• a new land use tenancy for tenet farmers (Part 9)
  • review of smallholdings legislation (Part 10) and,
  • an invitation to submit other ideas (Part 12).

Commentary on the Proposals

I will be blogging in more detail on these proposals over the coming weeks.

Meanwhile here are some initial thoughts and questions.

Will these reforms deliver?

There are two key issues here.

The first is the focus on tackling the scale and concentration of landownership in Scotland. The Minister states in her introduction that “we are driving forward reform to historically iniquitous patterns of landownership.” On page 6, it is stated that “The first three proposals we put forward are aimed at tackling the issues associated with scale and concentration of land ownership in Scotland.”

However, there is very little in these proposals to suggest that they will much if any have any impact on the scale and concentration of landownership. I will explore this in a future blog.

It is notable that there are no proposals to reform the law of succession (giving children the legal right to inherit land) or to reform land taxation. These are the two measures that have been proven historically to dismantle concentrated patterns of landownership.

The second major focus is on helping to deliver climate policy. Indeed the consultation paper is titled Land Reform in a Net Zero Nation. It is far from clear, however, how any of these proposals will help to secure net zero. The two proposals with the most claims in support are the prior notification to sell and the new land use tenancy.

The prior notification to sell is suggested as a means by which community bodies could be assisted in acquiring large-scale holdings. However there is little evidence that community bodies are interested in acquiring large-scale holdings beyond those which have either been historically badly managed or where there are substantial crofting interests.

Furthermore, the consultation suggests that these proposals could tackle the inflation in land values as a result of carbon speculation and offsetting. But the cost effective way to achieve that is not (as the Government currently wishes) to support carbon markets for offsetting but to ban them altogether. Every ton of carbon sequestered in Scotland and used to offset emissions elsewhere is a ton of carbon that is not contributing to cooling the planet.

Overall, the proposals will probably deliver some much needed accountability, engagement and transparency among large-scale holdings but they will not eliminate the concentrated pattern of landownership in Scotland. As mentioned above, it is measures such as taxation and succession law that will achieve that.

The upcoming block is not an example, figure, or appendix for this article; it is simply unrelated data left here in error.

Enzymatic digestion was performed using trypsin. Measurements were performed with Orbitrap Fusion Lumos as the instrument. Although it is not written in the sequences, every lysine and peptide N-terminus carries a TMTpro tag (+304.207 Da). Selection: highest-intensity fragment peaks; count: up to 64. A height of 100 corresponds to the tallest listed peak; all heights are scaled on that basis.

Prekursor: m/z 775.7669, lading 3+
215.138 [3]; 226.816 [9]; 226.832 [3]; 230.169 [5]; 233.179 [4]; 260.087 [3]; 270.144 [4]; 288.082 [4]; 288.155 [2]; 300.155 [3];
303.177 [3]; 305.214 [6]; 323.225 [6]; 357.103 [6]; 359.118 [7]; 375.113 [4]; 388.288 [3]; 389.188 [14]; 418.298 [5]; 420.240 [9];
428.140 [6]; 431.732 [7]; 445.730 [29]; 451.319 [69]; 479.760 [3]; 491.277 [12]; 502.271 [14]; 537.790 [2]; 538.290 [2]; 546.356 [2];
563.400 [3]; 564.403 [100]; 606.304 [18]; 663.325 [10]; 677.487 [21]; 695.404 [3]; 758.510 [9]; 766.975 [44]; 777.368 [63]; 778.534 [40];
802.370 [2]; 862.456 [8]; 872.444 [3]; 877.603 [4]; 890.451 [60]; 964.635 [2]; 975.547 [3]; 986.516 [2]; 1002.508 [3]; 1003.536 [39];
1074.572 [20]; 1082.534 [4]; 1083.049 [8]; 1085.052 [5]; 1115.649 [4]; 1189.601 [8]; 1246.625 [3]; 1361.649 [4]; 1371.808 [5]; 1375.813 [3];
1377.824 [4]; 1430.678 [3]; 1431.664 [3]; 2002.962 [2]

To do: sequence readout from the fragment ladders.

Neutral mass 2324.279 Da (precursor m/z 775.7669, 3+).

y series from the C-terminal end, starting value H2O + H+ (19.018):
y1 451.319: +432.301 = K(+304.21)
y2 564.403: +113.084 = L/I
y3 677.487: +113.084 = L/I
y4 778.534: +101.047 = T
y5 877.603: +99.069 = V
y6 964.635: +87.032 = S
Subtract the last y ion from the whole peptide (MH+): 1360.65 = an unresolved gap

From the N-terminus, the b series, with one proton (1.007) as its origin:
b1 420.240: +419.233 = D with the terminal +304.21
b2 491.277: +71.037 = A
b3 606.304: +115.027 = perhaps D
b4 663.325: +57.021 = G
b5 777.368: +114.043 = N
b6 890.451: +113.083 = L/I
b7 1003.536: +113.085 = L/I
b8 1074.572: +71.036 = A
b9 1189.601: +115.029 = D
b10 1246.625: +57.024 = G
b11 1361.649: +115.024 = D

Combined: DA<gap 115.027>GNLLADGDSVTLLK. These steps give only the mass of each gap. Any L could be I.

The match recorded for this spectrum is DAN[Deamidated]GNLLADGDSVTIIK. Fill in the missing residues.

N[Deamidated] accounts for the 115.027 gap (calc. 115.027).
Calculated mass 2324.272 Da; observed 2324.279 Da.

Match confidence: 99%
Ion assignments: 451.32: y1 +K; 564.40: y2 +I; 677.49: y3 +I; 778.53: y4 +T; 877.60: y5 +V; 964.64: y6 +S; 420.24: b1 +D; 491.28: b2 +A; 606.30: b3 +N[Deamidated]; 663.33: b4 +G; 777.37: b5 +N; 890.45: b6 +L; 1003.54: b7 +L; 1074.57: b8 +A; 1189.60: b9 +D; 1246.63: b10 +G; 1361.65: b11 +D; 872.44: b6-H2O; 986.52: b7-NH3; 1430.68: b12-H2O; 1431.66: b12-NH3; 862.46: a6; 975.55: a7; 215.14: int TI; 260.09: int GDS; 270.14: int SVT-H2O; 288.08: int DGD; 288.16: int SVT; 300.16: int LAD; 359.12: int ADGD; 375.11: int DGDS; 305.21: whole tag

What are large-scale holdings? (Part 4)

The most significant proposals in the consultation are targeted solely at “large-sclae landholdings”. Part 4 of the paper seeks views on how to define this and suggests that meeting any one of the proposed criteria would classify a landholding as large-scale. These criteria are,

  • A fixed threshold of 3,000 hectares
  • Land that accounts for more than a fixed percentage of a data zone (or 
adjacent data zones) or local authority ward(s) designated as an Accessible Rural Area or Remote Rural Area, through our six-fold urban/rural classification scheme
  • Land that accounts for more than a specified minimum proportion of a permanently inhabited island.

Key issues are whether the proposals should indeed focussed exclusively on large-scale holdings and whether, if they should, that these are the correct criteria. A question also arises as to the data used to estimate the extent of Scotland covered by holdings of over 3000ha is accurate and I will explore this in a future blog.

Most importantly here is the question of why the proposals are only to apply to large-scale holdings (however they might be defined – do they for example include aggregate holdings across the country which would exceed the threshhold?).

The idea has its origins with the Scottish Land Commission whose advice to Government was that large-scale holdings are the most likely to pose a risk to the public interest by the excessive concentration of power over a large area.

However, the inclusion of criteria b) and c) is an admission that other circumstances can lead to concentrations of power also. Indeed the SLC itself argued that monopoly ownership of strategic infrastructure such as slipways, petrol stations as well as important cultural facilities and housing land supply can also be characteristics of concentrated landownership that could create a structural risk of excessive power. (2).